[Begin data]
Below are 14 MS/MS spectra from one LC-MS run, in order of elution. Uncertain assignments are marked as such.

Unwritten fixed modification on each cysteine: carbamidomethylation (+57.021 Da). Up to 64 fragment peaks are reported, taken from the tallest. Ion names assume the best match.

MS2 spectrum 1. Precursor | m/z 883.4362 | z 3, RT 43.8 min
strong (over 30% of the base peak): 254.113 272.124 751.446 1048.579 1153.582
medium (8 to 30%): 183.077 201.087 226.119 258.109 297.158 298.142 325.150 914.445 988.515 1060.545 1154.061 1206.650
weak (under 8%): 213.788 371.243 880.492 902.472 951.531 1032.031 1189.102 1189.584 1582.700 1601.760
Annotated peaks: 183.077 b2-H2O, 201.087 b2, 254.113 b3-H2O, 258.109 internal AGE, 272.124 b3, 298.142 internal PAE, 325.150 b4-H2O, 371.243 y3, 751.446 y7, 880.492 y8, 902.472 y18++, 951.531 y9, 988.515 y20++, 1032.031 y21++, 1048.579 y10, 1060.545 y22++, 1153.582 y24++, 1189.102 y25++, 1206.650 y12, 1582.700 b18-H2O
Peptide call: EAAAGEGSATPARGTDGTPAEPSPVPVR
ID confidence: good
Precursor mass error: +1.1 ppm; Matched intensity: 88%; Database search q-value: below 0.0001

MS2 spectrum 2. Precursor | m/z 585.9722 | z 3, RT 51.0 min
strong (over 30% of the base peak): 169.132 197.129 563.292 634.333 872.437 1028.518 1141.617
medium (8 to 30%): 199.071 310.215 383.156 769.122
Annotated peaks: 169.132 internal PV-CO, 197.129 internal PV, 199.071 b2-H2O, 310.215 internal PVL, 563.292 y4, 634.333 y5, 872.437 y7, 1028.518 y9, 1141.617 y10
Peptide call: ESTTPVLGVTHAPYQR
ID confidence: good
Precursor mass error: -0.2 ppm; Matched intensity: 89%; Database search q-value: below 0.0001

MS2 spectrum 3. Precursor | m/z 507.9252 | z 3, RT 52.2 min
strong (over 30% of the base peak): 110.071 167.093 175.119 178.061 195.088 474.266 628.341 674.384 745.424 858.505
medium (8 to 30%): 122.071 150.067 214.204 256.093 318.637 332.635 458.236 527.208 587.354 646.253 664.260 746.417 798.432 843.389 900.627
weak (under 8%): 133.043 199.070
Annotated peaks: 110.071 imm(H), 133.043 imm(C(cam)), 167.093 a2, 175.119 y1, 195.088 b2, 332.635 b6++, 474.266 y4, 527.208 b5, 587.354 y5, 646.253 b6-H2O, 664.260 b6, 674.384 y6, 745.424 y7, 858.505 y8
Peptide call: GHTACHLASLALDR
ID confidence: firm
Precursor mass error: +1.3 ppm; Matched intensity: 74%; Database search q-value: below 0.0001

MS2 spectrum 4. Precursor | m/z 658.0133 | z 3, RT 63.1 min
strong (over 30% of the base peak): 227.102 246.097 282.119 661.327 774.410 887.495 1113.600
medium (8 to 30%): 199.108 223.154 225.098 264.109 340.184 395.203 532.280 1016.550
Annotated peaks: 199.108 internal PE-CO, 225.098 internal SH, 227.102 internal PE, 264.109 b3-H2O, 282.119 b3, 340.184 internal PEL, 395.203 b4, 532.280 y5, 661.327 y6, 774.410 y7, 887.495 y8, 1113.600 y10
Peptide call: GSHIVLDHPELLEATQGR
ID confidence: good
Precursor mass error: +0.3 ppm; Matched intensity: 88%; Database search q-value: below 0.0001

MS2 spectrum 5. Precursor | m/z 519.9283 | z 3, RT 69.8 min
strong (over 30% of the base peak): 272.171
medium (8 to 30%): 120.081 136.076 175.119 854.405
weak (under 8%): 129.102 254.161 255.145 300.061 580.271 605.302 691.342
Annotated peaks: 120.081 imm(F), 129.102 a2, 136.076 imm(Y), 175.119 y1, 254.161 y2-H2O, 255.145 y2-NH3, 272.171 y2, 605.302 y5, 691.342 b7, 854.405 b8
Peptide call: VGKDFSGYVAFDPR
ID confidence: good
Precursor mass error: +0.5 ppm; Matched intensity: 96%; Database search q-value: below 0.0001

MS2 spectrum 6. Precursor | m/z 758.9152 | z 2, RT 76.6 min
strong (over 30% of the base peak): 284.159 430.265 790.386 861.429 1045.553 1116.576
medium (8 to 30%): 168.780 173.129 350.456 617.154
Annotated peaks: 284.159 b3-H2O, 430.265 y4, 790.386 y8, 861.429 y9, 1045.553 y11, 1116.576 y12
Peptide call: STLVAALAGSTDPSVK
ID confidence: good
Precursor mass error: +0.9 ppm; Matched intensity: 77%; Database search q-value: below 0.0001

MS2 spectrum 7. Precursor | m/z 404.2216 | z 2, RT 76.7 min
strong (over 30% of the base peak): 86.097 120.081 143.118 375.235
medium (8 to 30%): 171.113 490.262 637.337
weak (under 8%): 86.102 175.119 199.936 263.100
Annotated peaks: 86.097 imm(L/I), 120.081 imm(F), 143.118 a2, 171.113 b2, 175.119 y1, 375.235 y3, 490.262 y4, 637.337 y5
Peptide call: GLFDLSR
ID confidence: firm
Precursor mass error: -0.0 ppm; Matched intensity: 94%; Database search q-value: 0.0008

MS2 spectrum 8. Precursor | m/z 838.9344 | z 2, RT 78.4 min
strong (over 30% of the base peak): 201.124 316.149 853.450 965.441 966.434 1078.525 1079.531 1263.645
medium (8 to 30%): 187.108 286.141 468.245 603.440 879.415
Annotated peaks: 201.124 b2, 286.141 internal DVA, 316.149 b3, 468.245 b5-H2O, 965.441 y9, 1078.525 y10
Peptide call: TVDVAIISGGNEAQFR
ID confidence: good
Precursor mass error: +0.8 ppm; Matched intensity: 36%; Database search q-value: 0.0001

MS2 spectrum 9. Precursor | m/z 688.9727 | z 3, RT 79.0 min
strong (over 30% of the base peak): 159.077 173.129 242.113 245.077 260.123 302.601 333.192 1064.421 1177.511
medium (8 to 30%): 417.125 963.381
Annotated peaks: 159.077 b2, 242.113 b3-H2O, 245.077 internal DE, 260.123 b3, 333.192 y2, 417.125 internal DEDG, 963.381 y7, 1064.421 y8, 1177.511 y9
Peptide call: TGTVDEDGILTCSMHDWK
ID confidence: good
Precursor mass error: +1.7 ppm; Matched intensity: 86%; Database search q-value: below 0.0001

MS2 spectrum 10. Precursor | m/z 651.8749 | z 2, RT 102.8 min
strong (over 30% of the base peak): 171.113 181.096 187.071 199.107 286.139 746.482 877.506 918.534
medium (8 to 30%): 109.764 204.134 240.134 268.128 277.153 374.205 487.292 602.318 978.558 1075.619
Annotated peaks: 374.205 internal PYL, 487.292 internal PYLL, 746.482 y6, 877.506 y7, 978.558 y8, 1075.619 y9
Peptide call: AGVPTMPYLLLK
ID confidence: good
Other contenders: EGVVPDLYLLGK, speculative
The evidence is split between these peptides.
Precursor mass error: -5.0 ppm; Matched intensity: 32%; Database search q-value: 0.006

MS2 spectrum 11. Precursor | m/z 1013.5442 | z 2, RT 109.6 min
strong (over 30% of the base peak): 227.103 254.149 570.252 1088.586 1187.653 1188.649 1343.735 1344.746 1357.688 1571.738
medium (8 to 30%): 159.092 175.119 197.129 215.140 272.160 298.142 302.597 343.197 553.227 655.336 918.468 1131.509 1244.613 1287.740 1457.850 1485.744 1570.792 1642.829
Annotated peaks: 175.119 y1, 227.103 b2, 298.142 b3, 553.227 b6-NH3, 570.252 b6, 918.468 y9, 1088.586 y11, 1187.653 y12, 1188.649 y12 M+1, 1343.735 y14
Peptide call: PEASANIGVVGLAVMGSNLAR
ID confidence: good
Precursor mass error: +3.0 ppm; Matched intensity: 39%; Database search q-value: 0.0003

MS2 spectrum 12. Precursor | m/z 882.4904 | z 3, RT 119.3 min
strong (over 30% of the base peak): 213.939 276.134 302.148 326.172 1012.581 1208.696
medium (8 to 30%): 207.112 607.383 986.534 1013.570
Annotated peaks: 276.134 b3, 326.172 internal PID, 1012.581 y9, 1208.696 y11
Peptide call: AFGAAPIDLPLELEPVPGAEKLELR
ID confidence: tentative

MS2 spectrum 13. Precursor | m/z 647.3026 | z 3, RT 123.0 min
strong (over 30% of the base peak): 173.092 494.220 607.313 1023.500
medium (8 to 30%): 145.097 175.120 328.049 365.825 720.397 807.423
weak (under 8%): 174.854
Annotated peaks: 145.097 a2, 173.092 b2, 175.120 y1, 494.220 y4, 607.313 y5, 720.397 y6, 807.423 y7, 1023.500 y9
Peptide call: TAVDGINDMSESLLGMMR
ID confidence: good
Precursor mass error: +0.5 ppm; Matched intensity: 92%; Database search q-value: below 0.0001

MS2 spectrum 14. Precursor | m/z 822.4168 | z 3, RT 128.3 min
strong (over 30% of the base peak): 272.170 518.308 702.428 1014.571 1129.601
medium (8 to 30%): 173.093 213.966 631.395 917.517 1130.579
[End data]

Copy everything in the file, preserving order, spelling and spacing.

Below are 14 MS/MS spectra from one LC-MS run, in order of elution. Uncertain assignments are marked as such.

Unwritten fixed modification on each cysteine: carbamidomethylation (+57.021 Da). Up to 64 fragment peaks are reported, taken from the tallest. Ion names assume the best match.

MS2 spectrum 1. Precursor | m/z 883.4362 | z 3, RT 43.8 min
strong (over 30% of the base peak): 254.113 272.124 751.446 1048.579 1153.582
medium (8 to 30%): 183.077 201.087 226.119 258.109 297.158 298.142 325.150 914.445 988.515 1060.545 1154.061 1206.650
weak (under 8%): 213.788 371.243 880.492 902.472 951.531 1032.031 1189.102 1189.584 1582.700 1601.760
Annotated peaks: 183.077 b2-H2O, 201.087 b2, 254.113 b3-H2O, 258.109 internal AGE, 272.124 b3, 298.142 internal PAE, 325.150 b4-H2O, 371.243 y3, 751.446 y7, 880.492 y8, 902.472 y18++, 951.531 y9, 988.515 y20++, 1032.031 y21++, 1048.579 y10, 1060.545 y22++, 1153.582 y24++, 1189.102 y25++, 1206.650 y12, 1582.700 b18-H2O
Peptide call: EAAAGEGSATPARGTDGTPAEPSPVPVR
ID confidence: good
Precursor mass error: +1.1 ppm; Matched intensity: 88%; Database search q-value: below 0.0001

MS2 spectrum 2. Precursor | m/z 585.9722 | z 3, RT 51.0 min
strong (over 30% of the base peak): 169.132 197.129 563.292 634.333 872.437 1028.518 1141.617
medium (8 to 30%): 199.071 310.215 383.156 769.122
Annotated peaks: 169.132 internal PV-CO, 197.129 internal PV, 199.071 b2-H2O, 310.215 internal PVL, 563.292 y4, 634.333 y5, 872.437 y7, 1028.518 y9, 1141.617 y10
Peptide call: ESTTPVLGVTHAPYQR
ID confidence: good
Precursor mass error: -0.2 ppm; Matched intensity: 89%; Database search q-value: below 0.0001

MS2 spectrum 3. Precursor | m/z 507.9252 | z 3, RT 52.2 min
strong (over 30% of the base peak): 110.071 167.093 175.119 178.061 195.088 474.266 628.341 674.384 745.424 858.505
medium (8 to 30%): 122.071 150.067 214.204 256.093 318.637 332.635 458.236 527.208 587.354 646.253 664.260 746.417 798.432 843.389 900.627
weak (under 8%): 133.043 199.070
Annotated peaks: 110.071 imm(H), 133.043 imm(C(cam)), 167.093 a2, 175.119 y1, 195.088 b2, 332.635 b6++, 474.266 y4, 527.208 b5, 587.354 y5, 646.253 b6-H2O, 664.260 b6, 674.384 y6, 745.424 y7, 858.505 y8
Peptide call: GHTACHLASLALDR
ID confidence: firm
Precursor mass error: +1.3 ppm; Matched intensity: 74%; Database search q-value: below 0.0001

MS2 spectrum 4. Precursor | m/z 658.0133 | z 3, RT 63.1 min
strong (over 30% of the base peak): 227.102 246.097 282.119 661.327 774.410 887.495 1113.600
medium (8 to 30%): 199.108 223.154 225.098 264.109 340.184 395.203 532.280 1016.550
Annotated peaks: 199.108 internal PE-CO, 225.098 internal SH, 227.102 internal PE, 264.109 b3-H2O, 282.119 b3, 340.184 internal PEL, 395.203 b4, 532.280 y5, 661.327 y6, 774.410 y7, 887.495 y8, 1113.600 y10
Peptide call: GSHIVLDHPELLEATQGR
ID confidence: good
Precursor mass error: +0.3 ppm; Matched intensity: 88%; Database search q-value: below 0.0001

MS2 spectrum 5. Precursor | m/z 519.9283 | z 3, RT 69.8 min
strong (over 30% of the base peak): 272.171
medium (8 to 30%): 120.081 136.076 175.119 854.405
weak (under 8%): 129.102 254.161 255.145 300.061 580.271 605.302 691.342
Annotated peaks: 120.081 imm(F), 129.102 a2, 136.076 imm(Y), 175.119 y1, 254.161 y2-H2O, 255.145 y2-NH3, 272.171 y2, 605.302 y5, 691.342 b7, 854.405 b8
Peptide call: VGKDFSGYVAFDPR
ID confidence: good
Precursor mass error: +0.5 ppm; Matched intensity: 96%; Database search q-value: below 0.0001

MS2 spectrum 6. Precursor | m/z 758.9152 | z 2, RT 76.6 min
strong (over 30% of the base peak): 284.159 430.265 790.386 861.429 1045.553 1116.576
medium (8 to 30%): 168.780 173.129 350.456 617.154
Annotated peaks: 284.159 b3-H2O, 430.265 y4, 790.386 y8, 861.429 y9, 1045.553 y11, 1116.576 y12
Peptide call: STLVAALAGSTDPSVK
ID confidence: good
Precursor mass error: +0.9 ppm; Matched intensity: 77%; Database search q-value: below 0.0001

MS2 spectrum 7. Precursor | m/z 404.2216 | z 2, RT 76.7 min
strong (over 30% of the base peak): 86.097 120.081 143.118 375.235
medium (8 to 30%): 171.113 490.262 637.337
weak (under 8%): 86.102 175.119 199.936 263.100
Annotated peaks: 86.097 imm(L/I), 120.081 imm(F), 143.118 a2, 171.113 b2, 175.119 y1, 375.235 y3, 490.262 y4, 637.337 y5
Peptide call: GLFDLSR
ID confidence: firm
Precursor mass error: -0.0 ppm; Matched intensity: 94%; Database search q-value: 0.0008

MS2 spectrum 8. Precursor | m/z 838.9344 | z 2, RT 78.4 min
strong (over 30% of the base peak): 201.124 316.149 853.450 965.441 966.434 1078.525 1079.531 1263.645
medium (8 to 30%): 187.108 286.141 468.245 603.440 879.415
Annotated peaks: 201.124 b2, 286.141 internal DVA, 316.149 b3, 468.245 b5-H2O, 965.441 y9, 1078.525 y10
Peptide call: TVDVAIISGGNEAQFR
ID confidence: good
Precursor mass error: +0.8 ppm; Matched intensity: 36%; Database search q-value: 0.0001

MS2 spectrum 9. Precursor | m/z 688.9727 | z 3, RT 79.0 min
strong (over 30% of the base peak): 159.077 173.129 242.113 245.077 260.123 302.601 333.192 1064.421 1177.511
medium (8 to 30%): 417.125 963.381
Annotated peaks: 159.077 b2, 242.113 b3-H2O, 245.077 internal DE, 260.123 b3, 333.192 y2, 417.125 internal DEDG, 963.381 y7, 1064.421 y8, 1177.511 y9
Peptide call: TGTVDEDGILTCSMHDWK
ID confidence: good
Precursor mass error: +1.7 ppm; Matched intensity: 86%; Database search q-value: below 0.0001

MS2 spectrum 10. Precursor | m/z 651.8749 | z 2, RT 102.8 min
strong (over 30% of the base peak): 171.113 181.096 187.071 199.107 286.139 746.482 877.506 918.534
medium (8 to 30%): 109.764 204.134 240.134 268.128 277.153 374.205 487.292 602.318 978.558 1075.619
Annotated peaks: 374.205 internal PYL, 487.292 internal PYLL, 746.482 y6, 877.506 y7, 978.558 y8, 1075.619 y9
Peptide call: AGVPTMPYLLLK
ID confidence: good
Other contenders: EGVVPDLYLLGK, speculative
The evidence is split between these peptides.
Precursor mass error: -5.0 ppm; Matched intensity: 32%; Database search q-value: 0.006

MS2 spectrum 11. Precursor | m/z 1013.5442 | z 2, RT 109.6 min
strong (over 30% of the base peak): 227.103 254.149 570.252 1088.586 1187.653 1188.649 1343.735 1344.746 1357.688 1571.738
medium (8 to 30%): 159.092 175.119 197.129 215.140 272.160 298.142 302.597 343.197 553.227 655.336 918.468 1131.509 1244.613 1287.740 1457.850 1485.744 1570.792 1642.829
Annotated peaks: 175.119 y1, 227.103 b2, 298.142 b3, 553.227 b6-NH3, 570.252 b6, 918.468 y9, 1088.586 y11, 1187.653 y12, 1188.649 y12 M+1, 1343.735 y14
Peptide call: PEASANIGVVGLAVMGSNLAR
ID confidence: good
Precursor mass error: +3.0 ppm; Matched intensity: 39%; Database search q-value: 0.0003

MS2 spectrum 12. Precursor | m/z 882.4904 | z 3, RT 119.3 min
strong (over 30% of the base peak): 213.939 276.134 302.148 326.172 1012.581 1208.696
medium (8 to 30%): 207.112 607.383 986.534 1013.570
Annotated peaks: 276.134 b3, 326.172 internal PID, 1012.581 y9, 1208.696 y11
Peptide call: AFGAAPIDLPLELEPVPGAEKLELR
ID confidence: tentative

MS2 spectrum 13. Precursor | m/z 647.3026 | z 3, RT 123.0 min
strong (over 30% of the base peak): 173.092 494.220 607.313 1023.500
medium (8 to 30%): 145.097 175.120 328.049 365.825 720.397 807.423
weak (under 8%): 174.854
Annotated peaks: 145.097 a2, 173.092 b2, 175.120 y1, 494.220 y4, 607.313 y5, 720.397 y6, 807.423 y7, 1023.500 y9
Peptide call: TAVDGINDMSESLLGMMR
ID confidence: good
Precursor mass error: +0.5 ppm; Matched intensity: 92%; Database search q-value: below 0.0001

MS2 spectrum 14. Precursor | m/z 822.4168 | z 3, RT 128.3 min
strong (over 30% of the base peak): 272.170 518.308 702.428 1014.571 1129.601
medium (8 to 30%): 173.093 213.966 631.395 917.517 1130.579